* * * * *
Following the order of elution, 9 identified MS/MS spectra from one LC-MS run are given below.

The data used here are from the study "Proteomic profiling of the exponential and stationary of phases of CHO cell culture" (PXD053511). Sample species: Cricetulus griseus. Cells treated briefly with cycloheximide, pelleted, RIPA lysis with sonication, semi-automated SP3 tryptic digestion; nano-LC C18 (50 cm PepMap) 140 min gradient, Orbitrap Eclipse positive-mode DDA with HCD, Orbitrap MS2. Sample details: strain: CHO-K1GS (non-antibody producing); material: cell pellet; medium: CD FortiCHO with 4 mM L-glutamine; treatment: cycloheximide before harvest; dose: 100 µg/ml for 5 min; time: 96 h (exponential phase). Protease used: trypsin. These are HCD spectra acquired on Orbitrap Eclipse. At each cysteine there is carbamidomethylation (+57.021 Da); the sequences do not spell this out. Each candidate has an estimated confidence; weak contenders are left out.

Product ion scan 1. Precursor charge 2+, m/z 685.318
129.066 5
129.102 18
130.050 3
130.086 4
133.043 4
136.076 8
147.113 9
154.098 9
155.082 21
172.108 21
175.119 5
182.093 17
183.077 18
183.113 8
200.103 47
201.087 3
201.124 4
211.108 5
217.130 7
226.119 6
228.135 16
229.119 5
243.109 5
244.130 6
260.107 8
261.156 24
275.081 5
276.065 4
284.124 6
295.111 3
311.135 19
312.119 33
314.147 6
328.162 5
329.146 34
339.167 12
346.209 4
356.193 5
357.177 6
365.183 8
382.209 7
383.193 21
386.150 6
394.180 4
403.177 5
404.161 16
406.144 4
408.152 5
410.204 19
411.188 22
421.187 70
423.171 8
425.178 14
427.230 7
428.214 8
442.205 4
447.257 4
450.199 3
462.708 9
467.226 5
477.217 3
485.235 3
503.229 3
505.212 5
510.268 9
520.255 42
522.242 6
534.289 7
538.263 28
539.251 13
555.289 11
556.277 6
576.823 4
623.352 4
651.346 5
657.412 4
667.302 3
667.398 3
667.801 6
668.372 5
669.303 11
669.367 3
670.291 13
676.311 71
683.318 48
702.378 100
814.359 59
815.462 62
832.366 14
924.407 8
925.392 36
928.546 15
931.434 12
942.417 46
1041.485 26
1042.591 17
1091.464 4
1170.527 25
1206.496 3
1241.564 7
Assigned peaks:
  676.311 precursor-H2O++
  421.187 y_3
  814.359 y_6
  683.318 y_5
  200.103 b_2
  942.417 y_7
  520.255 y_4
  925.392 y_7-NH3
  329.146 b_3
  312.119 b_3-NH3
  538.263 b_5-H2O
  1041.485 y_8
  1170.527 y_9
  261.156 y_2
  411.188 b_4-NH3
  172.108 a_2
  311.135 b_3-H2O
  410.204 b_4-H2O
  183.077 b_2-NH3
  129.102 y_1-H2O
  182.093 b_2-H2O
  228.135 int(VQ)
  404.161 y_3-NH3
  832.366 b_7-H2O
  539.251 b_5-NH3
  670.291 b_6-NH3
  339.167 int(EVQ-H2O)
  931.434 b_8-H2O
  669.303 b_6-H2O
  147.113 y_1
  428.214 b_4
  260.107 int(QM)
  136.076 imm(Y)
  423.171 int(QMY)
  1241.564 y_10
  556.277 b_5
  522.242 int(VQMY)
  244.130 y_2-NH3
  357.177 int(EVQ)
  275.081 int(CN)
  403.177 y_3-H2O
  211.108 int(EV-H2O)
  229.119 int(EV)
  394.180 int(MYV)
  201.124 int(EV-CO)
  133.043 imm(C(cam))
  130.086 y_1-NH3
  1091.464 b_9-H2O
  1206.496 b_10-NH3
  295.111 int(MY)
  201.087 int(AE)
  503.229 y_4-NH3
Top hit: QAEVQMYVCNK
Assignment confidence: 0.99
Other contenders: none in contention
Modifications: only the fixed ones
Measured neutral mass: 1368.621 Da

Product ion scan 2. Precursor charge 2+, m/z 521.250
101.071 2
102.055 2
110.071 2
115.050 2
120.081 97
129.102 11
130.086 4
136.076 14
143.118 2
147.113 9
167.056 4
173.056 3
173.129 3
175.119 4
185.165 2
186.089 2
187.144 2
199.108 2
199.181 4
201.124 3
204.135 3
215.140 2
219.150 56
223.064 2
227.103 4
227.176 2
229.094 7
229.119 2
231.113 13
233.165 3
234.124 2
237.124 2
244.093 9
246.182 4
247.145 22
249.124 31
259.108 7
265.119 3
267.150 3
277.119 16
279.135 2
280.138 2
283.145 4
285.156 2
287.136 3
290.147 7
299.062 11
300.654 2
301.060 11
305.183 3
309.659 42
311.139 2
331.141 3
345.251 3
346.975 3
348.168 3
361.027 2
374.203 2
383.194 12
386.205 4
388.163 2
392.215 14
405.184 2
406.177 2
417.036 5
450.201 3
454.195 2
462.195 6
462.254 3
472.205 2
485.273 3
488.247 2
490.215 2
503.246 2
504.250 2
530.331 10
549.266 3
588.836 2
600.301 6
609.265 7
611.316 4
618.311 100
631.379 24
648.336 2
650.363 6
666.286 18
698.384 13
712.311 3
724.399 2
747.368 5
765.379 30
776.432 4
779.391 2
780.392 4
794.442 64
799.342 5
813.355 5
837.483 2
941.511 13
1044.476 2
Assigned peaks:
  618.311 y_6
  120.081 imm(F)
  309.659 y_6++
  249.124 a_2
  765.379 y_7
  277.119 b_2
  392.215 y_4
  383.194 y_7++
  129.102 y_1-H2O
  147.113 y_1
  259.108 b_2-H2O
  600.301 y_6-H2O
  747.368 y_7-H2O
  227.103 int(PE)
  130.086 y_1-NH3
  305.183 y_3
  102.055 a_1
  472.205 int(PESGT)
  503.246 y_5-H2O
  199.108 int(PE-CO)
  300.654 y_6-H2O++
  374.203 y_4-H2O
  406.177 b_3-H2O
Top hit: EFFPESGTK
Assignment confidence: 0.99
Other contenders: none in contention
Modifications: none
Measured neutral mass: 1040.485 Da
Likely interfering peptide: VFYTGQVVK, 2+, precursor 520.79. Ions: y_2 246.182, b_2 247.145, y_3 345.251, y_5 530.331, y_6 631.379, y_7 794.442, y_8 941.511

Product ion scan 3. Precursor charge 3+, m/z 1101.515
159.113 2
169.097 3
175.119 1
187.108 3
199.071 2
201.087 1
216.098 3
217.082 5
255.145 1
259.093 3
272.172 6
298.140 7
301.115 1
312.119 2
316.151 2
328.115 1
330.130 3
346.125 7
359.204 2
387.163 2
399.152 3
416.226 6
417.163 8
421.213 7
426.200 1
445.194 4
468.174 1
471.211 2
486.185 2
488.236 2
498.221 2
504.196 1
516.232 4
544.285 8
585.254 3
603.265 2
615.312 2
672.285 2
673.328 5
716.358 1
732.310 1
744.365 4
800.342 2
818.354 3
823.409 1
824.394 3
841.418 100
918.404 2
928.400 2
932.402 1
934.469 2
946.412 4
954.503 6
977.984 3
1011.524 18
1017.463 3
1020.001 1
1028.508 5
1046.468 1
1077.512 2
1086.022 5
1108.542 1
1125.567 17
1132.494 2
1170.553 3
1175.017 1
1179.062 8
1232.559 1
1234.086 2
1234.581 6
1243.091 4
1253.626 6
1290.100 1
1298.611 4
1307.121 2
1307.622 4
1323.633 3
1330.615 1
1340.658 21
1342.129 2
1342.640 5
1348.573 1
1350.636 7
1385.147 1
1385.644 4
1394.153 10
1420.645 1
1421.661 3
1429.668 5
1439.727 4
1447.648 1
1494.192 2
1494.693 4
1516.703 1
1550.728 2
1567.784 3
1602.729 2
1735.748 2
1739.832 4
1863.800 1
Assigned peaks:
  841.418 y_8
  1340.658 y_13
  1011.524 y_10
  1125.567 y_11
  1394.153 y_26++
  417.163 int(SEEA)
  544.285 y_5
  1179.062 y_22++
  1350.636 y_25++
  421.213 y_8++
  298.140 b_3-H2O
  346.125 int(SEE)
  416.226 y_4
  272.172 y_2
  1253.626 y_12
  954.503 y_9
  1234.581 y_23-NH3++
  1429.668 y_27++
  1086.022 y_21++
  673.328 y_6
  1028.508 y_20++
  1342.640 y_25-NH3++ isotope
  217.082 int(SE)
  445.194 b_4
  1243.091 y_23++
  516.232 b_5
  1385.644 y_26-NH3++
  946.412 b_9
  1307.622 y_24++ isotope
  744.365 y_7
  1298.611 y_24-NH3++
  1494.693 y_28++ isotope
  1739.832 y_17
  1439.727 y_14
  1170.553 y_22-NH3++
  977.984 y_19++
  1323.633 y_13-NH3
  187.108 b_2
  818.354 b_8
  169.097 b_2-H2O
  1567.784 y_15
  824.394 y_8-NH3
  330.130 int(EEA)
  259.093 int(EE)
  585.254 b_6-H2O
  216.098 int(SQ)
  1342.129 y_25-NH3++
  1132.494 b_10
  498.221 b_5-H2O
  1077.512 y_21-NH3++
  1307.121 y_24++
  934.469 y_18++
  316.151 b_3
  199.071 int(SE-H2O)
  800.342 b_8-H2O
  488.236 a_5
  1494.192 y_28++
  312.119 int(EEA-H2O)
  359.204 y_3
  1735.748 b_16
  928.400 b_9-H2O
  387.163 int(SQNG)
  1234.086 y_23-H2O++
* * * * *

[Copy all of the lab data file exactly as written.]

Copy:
Following the order of elution, 9 identified MS/MS spectra from one LC-MS run are given below.

The data used here are from the study "Proteomic profiling of the exponential and stationary of phases of CHO cell culture" (PXD053511). Sample species: Cricetulus griseus. Cells treated briefly with cycloheximide, pelleted, RIPA lysis with sonication, semi-automated SP3 tryptic digestion; nano-LC C18 (50 cm PepMap) 140 min gradient, Orbitrap Eclipse positive-mode DDA with HCD, Orbitrap MS2. Sample details: strain: CHO-K1GS (non-antibody producing); material: cell pellet; medium: CD FortiCHO with 4 mM L-glutamine; treatment: cycloheximide before harvest; dose: 100 µg/ml for 5 min; time: 96 h (exponential phase). Protease used: trypsin. These are HCD spectra acquired on Orbitrap Eclipse. At each cysteine there is carbamidomethylation (+57.021 Da); the sequences do not spell this out. Each candidate has an estimated confidence; weak contenders are left out.

Product ion scan 1. Precursor charge 2+, m/z 685.318
129.066 5
129.102 18
130.050 3
130.086 4
133.043 4
136.076 8
147.113 9
154.098 9
155.082 21
172.108 21
175.119 5
182.093 17
183.077 18
183.113 8
200.103 47
201.087 3
201.124 4
211.108 5
217.130 7
226.119 6
228.135 16
229.119 5
243.109 5
244.130 6
260.107 8
261.156 24
275.081 5
276.065 4
284.124 6
295.111 3
311.135 19
312.119 33
314.147 6
328.162 5
329.146 34
339.167 12
346.209 4
356.193 5
357.177 6
365.183 8
382.209 7
383.193 21
386.150 6
394.180 4
403.177 5
404.161 16
406.144 4
408.152 5
410.204 19
411.188 22
421.187 70
423.171 8
425.178 14
427.230 7
428.214 8
442.205 4
447.257 4
450.199 3
462.708 9
467.226 5
477.217 3
485.235 3
503.229 3
505.212 5
510.268 9
520.255 42
522.242 6
534.289 7
538.263 28
539.251 13
555.289 11
556.277 6
576.823 4
623.352 4
651.346 5
657.412 4
667.302 3
667.398 3
667.801 6
668.372 5
669.303 11
669.367 3
670.291 13
676.311 71
683.318 48
702.378 100
814.359 59
815.462 62
832.366 14
924.407 8
925.392 36
928.546 15
931.434 12
942.417 46
1041.485 26
1042.591 17
1091.464 4
1170.527 25
1206.496 3
1241.564 7
Assigned peaks:
  676.311 precursor-H2O++
  421.187 y_3
  814.359 y_6
  683.318 y_5
  200.103 b_2
  942.417 y_7
  520.255 y_4
  925.392 y_7-NH3
  329.146 b_3
  312.119 b_3-NH3
  538.263 b_5-H2O
  1041.485 y_8
  1170.527 y_9
  261.156 y_2
  411.188 b_4-NH3
  172.108 a_2
  311.135 b_3-H2O
  410.204 b_4-H2O
  183.077 b_2-NH3
  129.102 y_1-H2O
  182.093 b_2-H2O
  228.135 int(VQ)
  404.161 y_3-NH3
  832.366 b_7-H2O
  539.251 b_5-NH3
  670.291 b_6-NH3
  339.167 int(EVQ-H2O)
  931.434 b_8-H2O
  669.303 b_6-H2O
  147.113 y_1
  428.214 b_4
  260.107 int(QM)
  136.076 imm(Y)
  423.171 int(QMY)
  1241.564 y_10
  556.277 b_5
  522.242 int(VQMY)
  244.130 y_2-NH3
  357.177 int(EVQ)
  275.081 int(CN)
  403.177 y_3-H2O
  211.108 int(EV-H2O)
  229.119 int(EV)
  394.180 int(MYV)
  201.124 int(EV-CO)
  133.043 imm(C(cam))
  130.086 y_1-NH3
  1091.464 b_9-H2O
  1206.496 b_10-NH3
  295.111 int(MY)
  201.087 int(AE)
  503.229 y_4-NH3
Top hit: QAEVQMYVCNK
Assignment confidence: 0.99
Other contenders: none in contention
Modifications: only the fixed ones
Measured neutral mass: 1368.621 Da

Product ion scan 2. Precursor charge 2+, m/z 521.250
101.071 2
102.055 2
110.071 2
115.050 2
120.081 97
129.102 11
130.086 4
136.076 14
143.118 2
147.113 9
167.056 4
173.056 3
173.129 3
175.119 4
185.165 2
186.089 2
187.144 2
199.108 2
199.181 4
201.124 3
204.135 3
215.140 2
219.150 56
223.064 2
227.103 4
227.176 2
229.094 7
229.119 2
231.113 13
233.165 3
234.124 2
237.124 2
244.093 9
246.182 4
247.145 22
249.124 31
259.108 7
265.119 3
267.150 3
277.119 16
279.135 2
280.138 2
283.145 4
285.156 2
287.136 3
290.147 7
299.062 11
300.654 2
301.060 11
305.183 3
309.659 42
311.139 2
331.141 3
345.251 3
346.975 3
348.168 3
361.027 2
374.203 2
383.194 12
386.205 4
388.163 2
392.215 14
405.184 2
406.177 2
417.036 5
450.201 3
454.195 2
462.195 6
462.254 3
472.205 2
485.273 3
488.247 2
490.215 2
503.246 2
504.250 2
530.331 10
549.266 3
588.836 2
600.301 6
609.265 7
611.316 4
618.311 100
631.379 24
648.336 2
650.363 6
666.286 18
698.384 13
712.311 3
724.399 2
747.368 5
765.379 30
776.432 4
779.391 2
780.392 4
794.442 64
799.342 5
813.355 5
837.483 2
941.511 13
1044.476 2
Assigned peaks:
  618.311 y_6
  120.081 imm(F)
  309.659 y_6++
  249.124 a_2
  765.379 y_7
  277.119 b_2
  392.215 y_4
  383.194 y_7++
  129.102 y_1-H2O
  147.113 y_1
  259.108 b_2-H2O
  600.301 y_6-H2O
  747.368 y_7-H2O
  227.103 int(PE)
  130.086 y_1-NH3
  305.183 y_3
  102.055 a_1
  472.205 int(PESGT)
  503.246 y_5-H2O
  199.108 int(PE-CO)
  300.654 y_6-H2O++
  374.203 y_4-H2O
  406.177 b_3-H2O
Top hit: EFFPESGTK
Assignment confidence: 0.99
Other contenders: none in contention
Modifications: none
Measured neutral mass: 1040.485 Da
Likely interfering peptide: VFYTGQVVK, 2+, precursor 520.79. Ions: y_2 246.182, b_2 247.145, y_3 345.251, y_5 530.331, y_6 631.379, y_7 794.442, y_8 941.511

Product ion scan 3. Precursor charge 3+, m/z 1101.515
159.113 2
169.097 3
175.119 1
187.108 3
199.071 2
201.087 1
216.098 3
217.082 5
255.145 1
259.093 3
272.172 6
298.140 7
301.115 1
312.119 2
316.151 2
328.115 1
330.130 3
346.125 7
359.204 2
387.163 2
399.152 3
416.226 6
417.163 8
421.213 7
426.200 1
445.194 4
468.174 1
471.211 2
486.185 2
488.236 2
498.221 2
504.196 1
516.232 4
544.285 8
585.254 3
603.265 2
615.312 2
672.285 2
673.328 5
716.358 1
732.310 1
744.365 4
800.342 2
818.354 3
823.409 1
824.394 3
841.418 100
918.404 2
928.400 2
932.402 1
934.469 2
946.412 4
954.503 6
977.984 3
1011.524 18
1017.463 3
1020.001 1
1028.508 5
1046.468 1
1077.512 2
1086.022 5
1108.542 1
1125.567 17
1132.494 2
1170.553 3
1175.017 1
1179.062 8
1232.559 1
1234.086 2
1234.581 6
1243.091 4
1253.626 6
1290.100 1
1298.611 4
1307.121 2
1307.622 4
1323.633 3
1330.615 1
1340.658 21
1342.129 2
1342.640 5
1348.573 1
1350.636 7
1385.147 1
1385.644 4
1394.153 10
1420.645 1
1421.661 3
1429.668 5
1439.727 4
1447.648 1
1494.192 2
1494.693 4
1516.703 1
1550.728 2
1567.784 3
1602.729 2
1735.748 2
1739.832 4
1863.800 1
Assigned peaks:
  841.418 y_8
  1340.658 y_13
  1011.524 y_10
  1125.567 y_11
  1394.153 y_26++
  417.163 int(SEEA)
  544.285 y_5
  1179.062 y_22++
  1350.636 y_25++
  421.213 y_8++
  298.140 b_3-H2O
  346.125 int(SEE)
  416.226 y_4
  272.172 y_2
  1253.626 y_12
  954.503 y_9
  1234.581 y_23-NH3++
  1429.668 y_27++
  1086.022 y_21++
  673.328 y_6
  1028.508 y_20++
  1342.640 y_25-NH3++ isotope
  217.082 int(SE)
  445.194 b_4
  1243.091 y_23++
  516.232 b_5
  1385.644 y_26-NH3++
  946.412 b_9
  1307.622 y_24++ isotope
  744.365 y_7
  1298.611 y_24-NH3++
  1494.693 y_28++ isotope
  1739.832 y_17
  1439.727 y_14
  1170.553 y_22-NH3++
  977.984 y_19++
  1323.633 y_13-NH3
  187.108 b_2
  818.354 b_8
  169.097 b_2-H2O
  1567.784 y_15
  824.394 y_8-NH3
  330.130 int(EEA)
  259.093 int(EE)
  585.254 b_6-H2O
  216.098 int(SQ)
  1342.129 y_25-NH3++
  1132.494 b_10
  498.221 b_5-H2O
  1077.512 y_21-NH3++
  1307.121 y_24++
  934.469 y_18++
  316.151 b_3
  199.071 int(SE-H2O)
  800.342 b_8-H2O
  488.236 a_5
  1494.192 y_28++
  312.119 int(EEA-H2O)
  359.204 y_3
  1735.748 b_16
  928.400 b_9-H2O
  387.163 int(SQNG)
  1234.086 y_23-H2O++